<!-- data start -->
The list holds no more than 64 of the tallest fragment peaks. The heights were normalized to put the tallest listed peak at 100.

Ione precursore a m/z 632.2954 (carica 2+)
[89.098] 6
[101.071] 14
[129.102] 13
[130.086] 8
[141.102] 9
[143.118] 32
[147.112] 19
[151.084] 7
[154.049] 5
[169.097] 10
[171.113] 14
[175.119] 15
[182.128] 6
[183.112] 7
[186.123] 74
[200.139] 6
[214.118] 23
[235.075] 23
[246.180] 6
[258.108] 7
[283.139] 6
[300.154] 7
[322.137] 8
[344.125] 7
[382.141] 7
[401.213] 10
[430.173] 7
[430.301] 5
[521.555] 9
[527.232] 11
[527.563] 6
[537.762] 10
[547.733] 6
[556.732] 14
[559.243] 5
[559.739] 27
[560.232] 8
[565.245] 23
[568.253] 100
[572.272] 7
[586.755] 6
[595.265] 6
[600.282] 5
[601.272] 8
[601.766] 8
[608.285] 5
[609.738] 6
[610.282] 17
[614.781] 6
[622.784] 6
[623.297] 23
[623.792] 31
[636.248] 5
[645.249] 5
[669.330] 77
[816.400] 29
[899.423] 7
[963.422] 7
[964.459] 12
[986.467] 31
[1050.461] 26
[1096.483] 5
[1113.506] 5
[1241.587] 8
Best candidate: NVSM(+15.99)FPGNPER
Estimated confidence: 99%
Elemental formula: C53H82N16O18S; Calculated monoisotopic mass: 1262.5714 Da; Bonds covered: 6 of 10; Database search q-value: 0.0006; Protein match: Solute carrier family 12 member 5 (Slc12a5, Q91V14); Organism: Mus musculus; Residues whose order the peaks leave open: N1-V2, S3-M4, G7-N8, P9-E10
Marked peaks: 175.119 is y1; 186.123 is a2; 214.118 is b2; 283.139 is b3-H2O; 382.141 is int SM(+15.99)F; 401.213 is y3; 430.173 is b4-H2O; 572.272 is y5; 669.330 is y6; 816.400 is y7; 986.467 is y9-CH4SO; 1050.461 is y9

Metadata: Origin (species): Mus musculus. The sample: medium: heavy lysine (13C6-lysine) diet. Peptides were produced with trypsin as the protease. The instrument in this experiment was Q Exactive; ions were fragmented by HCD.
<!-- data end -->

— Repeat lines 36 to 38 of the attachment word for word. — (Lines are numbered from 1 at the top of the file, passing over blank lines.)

[556.732] 14
[559.243] 5
[559.739] 27